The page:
Where To Find Me At When Words Collide

I’m heading back to Cowtown for another When Words Collide conference. Can’t wait!

If you’re looking for me, here’s where I’ll be:

Saturday 11 AM – Fireside: Equus Launch
Rhonda Parrish, Megan Fennell, Leslie VanZwol, Cat McDonald, Margaret Curelas, Chadwick Ginther, Pat Flewwelling, Sandra Wickham, Susan MacGregor
Whether winged or at home in the water, mechanical or mythological, the equines that gallop through the pages of the Equus anthology span the fantasy spectrum. From steampunk-inspired stories and tales that brush up against horror to straightup fantasy, one theme connects them all: freedom. Join several contributors (and a couple special guests) as they read short excerpts from their stories.
Saturday 7 PM – Rundle: Working Title
Nina Munteanu, Nicole Luiken, Ron S. Friedman, Chadwick Ginther
Let’s talk about the art of choosing a great title.
Saturday 8 PM – Parkland-Bonavista-Willow Park: Autograph Session (2 Hours)
Our Festival Guests are joined by 70+ authors
Drop by to meet the authors and get your books signed. This session is open to the public, so tell your friends.
If you spot me, come and say hi! If you’re a Thunder Road fan, I’m happy to sign copies outside of the autograph session.
Write on!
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An Embarrassingly Late When Words Collide 2016 Roundup

Sorry for the delay on this roundup, folks!

Another year, another trip to Cowtown!

This trip was a little different. Samantha Beiko and I decided to drive to the con instead of flying. A supposedly fun thing I don’t think I’ll ever do again. Because of my car, not the company.

Roughly two hours into a thirteen hour drive, as Sam was joking about not getting stranded in Brandon again, my battery light came on. Rather than risking the car dying on the road, we pulled into Brandon for repairs. What had initially sounded like a one or two-hour delay became closer to four after waiting for the part to arrive, but new alternator installed, we journeyed on. Despite therapeutic cowch outside of Canadian Tire this development was…so disheartening.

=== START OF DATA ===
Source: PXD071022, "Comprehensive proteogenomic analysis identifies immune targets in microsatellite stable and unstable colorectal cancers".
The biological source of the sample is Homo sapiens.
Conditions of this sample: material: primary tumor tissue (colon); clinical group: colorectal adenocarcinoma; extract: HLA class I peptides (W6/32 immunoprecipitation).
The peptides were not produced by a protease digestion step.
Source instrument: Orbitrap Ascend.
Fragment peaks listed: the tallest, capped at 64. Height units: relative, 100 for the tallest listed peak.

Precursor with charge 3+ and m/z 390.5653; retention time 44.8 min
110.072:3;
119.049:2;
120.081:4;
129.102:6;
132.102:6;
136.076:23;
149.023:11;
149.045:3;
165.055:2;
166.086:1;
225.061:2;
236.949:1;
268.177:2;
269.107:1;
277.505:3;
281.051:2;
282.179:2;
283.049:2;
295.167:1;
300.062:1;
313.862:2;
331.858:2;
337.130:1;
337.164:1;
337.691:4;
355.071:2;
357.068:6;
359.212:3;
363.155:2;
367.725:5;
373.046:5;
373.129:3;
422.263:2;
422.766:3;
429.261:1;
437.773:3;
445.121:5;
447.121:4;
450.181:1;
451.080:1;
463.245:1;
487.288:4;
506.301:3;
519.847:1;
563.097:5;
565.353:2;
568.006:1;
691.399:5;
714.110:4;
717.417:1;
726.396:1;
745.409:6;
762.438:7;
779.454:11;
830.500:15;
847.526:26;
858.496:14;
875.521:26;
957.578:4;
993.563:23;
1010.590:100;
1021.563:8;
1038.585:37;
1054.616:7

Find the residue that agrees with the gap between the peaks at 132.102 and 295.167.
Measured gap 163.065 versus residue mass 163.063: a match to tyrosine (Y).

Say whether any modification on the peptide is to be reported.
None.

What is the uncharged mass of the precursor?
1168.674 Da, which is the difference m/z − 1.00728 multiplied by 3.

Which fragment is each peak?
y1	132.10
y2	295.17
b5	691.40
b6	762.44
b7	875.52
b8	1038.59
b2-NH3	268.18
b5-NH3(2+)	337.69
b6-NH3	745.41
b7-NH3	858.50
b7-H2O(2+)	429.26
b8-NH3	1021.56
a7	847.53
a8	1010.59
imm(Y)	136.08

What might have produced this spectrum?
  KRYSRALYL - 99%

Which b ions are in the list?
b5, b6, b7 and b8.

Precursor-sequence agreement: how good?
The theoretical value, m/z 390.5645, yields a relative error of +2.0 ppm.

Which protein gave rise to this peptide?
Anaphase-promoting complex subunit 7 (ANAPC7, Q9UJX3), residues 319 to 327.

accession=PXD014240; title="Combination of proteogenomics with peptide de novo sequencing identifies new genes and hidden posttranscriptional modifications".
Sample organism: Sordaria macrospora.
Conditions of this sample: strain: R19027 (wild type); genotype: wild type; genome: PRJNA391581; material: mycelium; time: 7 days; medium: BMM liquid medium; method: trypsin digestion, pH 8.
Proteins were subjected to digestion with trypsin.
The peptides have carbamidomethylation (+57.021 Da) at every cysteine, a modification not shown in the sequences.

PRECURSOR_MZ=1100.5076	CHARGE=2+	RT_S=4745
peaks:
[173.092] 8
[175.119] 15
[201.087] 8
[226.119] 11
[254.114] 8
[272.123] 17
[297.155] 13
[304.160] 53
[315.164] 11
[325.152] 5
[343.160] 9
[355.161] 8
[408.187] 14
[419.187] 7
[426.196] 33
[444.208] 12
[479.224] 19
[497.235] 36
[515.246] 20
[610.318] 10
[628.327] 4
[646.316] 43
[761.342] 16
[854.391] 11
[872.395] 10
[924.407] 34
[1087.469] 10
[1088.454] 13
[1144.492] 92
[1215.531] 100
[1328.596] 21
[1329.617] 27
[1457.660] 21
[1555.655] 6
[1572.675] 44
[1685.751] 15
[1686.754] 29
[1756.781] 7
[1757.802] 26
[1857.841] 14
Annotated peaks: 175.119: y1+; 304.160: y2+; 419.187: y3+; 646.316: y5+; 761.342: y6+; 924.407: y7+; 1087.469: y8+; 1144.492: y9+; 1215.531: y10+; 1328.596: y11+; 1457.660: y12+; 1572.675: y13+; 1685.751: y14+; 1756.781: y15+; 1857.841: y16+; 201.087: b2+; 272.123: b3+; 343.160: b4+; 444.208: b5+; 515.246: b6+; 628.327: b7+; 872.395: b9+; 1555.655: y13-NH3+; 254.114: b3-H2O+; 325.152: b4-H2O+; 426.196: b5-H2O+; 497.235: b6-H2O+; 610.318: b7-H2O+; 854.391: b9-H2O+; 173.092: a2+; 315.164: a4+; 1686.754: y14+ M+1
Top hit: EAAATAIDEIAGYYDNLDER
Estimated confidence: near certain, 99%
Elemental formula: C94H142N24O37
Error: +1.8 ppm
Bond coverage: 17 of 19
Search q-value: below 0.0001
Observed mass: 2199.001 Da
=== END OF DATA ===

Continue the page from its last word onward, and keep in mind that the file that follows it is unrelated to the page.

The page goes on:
Not gonna lie, the temptation to just give up on the trip then and there was pretty high. But! We were both on programming, both up for Aurora Awards, and, both really excited to visit our friend Clare for her birthday.

So we soldiered on, but that thirteen hour drive ended up being closer to nineteen, door to door.

There is a lot of Saskatchewan to get through. It’s not that the province isn’t pretty, but when you start roughly halfway through Manitoba, and are going halfway into Alberta, crossing the entirety of Saskatchewan just feels like forever. It takes the time it takes, but the perception of that time…that I could’ve done without.

We managed to dodge most of the thunderstorms, and had good weather at least.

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This one only caught us for about thirty seconds, but we were completely blindied by the sun shining through the downpour. Sweet little Bifrost though waving us onward though.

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The skies were amazing. I do love those big damn prairie skies. I am glad I got to see these clouds from a bit of a distance rather than having to drive through them.

Okay on to the con itself:

Calgary has a way of causing me headaches. Whether it’s the altitude, or the pressure changes, or what…I dunno. I’m batting 3 for 8 when it comes to Cowtown visits that give me a headache so bad I vomit (take your whiskey jokes and walk, folks) so I’m always a little bit on edge wondering if it’ll happen again. It’s one of the reasons I program lightly at WWC. No vomiting this time. YAY! But the length of the drive and the stress of car repairs did end up giving me a pretty wicked tension headache (thanks, Jill Flanagan for sorting that out!).

I had no programming on Friday. Which is nice for me. I like to catch up with folks at When Words Collide, and I have a lot of folks to catch up with there! We rolled in early, and helped Clare get her table set up and then got our membership badges.